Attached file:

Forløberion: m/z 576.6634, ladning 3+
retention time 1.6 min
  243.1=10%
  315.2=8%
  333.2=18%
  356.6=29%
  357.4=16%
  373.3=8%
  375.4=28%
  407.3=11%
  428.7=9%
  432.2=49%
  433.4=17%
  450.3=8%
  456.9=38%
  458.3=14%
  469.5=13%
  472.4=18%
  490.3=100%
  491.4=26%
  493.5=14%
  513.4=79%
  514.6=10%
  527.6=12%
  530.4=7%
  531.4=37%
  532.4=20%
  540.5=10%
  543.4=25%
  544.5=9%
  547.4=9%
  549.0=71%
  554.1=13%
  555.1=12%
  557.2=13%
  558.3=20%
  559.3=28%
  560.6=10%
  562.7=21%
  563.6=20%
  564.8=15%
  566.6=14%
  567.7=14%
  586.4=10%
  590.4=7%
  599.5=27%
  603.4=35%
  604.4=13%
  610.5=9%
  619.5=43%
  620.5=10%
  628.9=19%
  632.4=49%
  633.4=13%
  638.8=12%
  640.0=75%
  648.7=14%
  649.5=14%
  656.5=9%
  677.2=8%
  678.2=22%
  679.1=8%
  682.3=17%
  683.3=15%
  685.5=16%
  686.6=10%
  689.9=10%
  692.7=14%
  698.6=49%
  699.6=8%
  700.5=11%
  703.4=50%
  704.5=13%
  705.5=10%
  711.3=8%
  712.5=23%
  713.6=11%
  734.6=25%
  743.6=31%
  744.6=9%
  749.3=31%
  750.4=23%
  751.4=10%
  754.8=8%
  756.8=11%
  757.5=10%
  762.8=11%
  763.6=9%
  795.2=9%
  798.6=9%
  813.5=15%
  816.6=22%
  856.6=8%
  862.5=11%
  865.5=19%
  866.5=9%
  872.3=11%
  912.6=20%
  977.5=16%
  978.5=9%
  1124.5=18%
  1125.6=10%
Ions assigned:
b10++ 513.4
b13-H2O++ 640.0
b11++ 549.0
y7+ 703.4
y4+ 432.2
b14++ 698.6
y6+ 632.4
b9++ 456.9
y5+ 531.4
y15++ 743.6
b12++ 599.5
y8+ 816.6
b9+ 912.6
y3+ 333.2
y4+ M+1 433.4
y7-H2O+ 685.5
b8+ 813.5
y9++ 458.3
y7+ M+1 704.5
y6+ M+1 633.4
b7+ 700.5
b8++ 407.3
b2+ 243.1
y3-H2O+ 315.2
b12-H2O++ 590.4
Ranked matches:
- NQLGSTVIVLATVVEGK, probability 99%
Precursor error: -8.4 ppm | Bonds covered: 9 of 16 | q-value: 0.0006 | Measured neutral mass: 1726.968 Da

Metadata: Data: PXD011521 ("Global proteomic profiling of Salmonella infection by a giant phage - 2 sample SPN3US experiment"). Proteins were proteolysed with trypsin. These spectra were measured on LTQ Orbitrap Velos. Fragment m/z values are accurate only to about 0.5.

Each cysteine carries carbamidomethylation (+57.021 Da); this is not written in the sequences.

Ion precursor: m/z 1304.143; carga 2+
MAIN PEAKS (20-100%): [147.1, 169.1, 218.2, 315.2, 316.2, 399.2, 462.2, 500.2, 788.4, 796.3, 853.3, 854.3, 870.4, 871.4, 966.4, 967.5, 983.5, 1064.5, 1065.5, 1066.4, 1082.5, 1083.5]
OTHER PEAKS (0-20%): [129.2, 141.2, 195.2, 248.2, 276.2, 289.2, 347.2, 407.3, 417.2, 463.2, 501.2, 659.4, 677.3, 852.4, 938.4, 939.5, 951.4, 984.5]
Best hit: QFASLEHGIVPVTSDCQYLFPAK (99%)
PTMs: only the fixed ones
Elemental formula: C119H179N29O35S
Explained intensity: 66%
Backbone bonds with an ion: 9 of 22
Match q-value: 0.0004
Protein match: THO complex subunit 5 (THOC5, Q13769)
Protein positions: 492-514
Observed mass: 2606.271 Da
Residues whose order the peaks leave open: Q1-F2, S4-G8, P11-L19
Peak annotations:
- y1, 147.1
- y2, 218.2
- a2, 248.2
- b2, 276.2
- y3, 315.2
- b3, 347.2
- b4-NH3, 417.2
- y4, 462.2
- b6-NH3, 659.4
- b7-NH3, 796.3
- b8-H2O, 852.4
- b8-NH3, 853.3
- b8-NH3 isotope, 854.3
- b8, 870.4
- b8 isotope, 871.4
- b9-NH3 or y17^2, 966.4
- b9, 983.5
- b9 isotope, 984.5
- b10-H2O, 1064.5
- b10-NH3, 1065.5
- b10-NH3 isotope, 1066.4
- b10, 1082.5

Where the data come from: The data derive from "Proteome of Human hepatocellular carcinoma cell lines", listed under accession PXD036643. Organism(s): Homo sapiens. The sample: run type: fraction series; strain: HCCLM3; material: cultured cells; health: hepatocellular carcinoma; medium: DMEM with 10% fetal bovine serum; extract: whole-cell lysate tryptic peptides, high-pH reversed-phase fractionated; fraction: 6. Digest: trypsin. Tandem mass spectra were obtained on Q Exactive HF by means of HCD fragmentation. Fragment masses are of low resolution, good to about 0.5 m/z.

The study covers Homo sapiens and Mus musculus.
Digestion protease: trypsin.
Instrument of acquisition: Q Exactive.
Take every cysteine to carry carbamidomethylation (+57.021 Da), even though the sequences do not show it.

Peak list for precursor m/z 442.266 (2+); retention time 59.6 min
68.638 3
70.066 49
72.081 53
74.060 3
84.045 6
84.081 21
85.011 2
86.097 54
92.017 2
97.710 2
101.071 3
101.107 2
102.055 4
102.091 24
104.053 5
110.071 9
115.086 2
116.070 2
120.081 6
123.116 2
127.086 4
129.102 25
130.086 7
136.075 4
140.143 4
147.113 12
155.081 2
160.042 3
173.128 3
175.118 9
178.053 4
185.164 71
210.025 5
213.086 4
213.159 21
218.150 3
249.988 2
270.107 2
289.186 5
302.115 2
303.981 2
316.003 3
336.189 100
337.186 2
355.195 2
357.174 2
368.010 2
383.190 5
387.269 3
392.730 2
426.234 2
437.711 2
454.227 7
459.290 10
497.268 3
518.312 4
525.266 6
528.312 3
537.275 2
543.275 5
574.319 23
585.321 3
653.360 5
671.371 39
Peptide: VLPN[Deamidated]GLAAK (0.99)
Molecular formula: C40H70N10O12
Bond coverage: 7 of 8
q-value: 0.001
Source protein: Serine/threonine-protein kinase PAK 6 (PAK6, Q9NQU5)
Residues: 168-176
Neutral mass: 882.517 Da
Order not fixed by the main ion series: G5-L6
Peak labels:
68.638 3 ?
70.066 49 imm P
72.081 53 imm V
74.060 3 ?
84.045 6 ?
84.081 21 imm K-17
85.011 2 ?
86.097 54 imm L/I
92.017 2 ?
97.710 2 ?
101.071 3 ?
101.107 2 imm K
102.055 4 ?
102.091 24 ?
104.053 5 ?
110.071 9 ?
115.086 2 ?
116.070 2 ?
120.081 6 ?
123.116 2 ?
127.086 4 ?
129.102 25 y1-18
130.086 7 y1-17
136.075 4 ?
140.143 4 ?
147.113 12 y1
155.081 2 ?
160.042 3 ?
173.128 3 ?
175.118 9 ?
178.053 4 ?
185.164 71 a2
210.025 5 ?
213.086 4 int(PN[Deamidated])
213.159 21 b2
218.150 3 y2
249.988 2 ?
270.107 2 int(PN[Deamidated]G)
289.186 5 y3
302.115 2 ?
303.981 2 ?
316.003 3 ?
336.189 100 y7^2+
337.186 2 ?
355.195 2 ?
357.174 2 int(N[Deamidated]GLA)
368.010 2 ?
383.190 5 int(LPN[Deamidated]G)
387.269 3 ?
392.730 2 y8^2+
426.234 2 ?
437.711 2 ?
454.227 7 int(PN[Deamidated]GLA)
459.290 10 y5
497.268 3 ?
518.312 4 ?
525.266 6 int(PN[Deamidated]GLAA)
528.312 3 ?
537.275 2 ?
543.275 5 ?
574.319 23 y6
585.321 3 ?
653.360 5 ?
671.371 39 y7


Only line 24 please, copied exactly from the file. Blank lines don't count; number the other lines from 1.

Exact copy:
  527.6=12%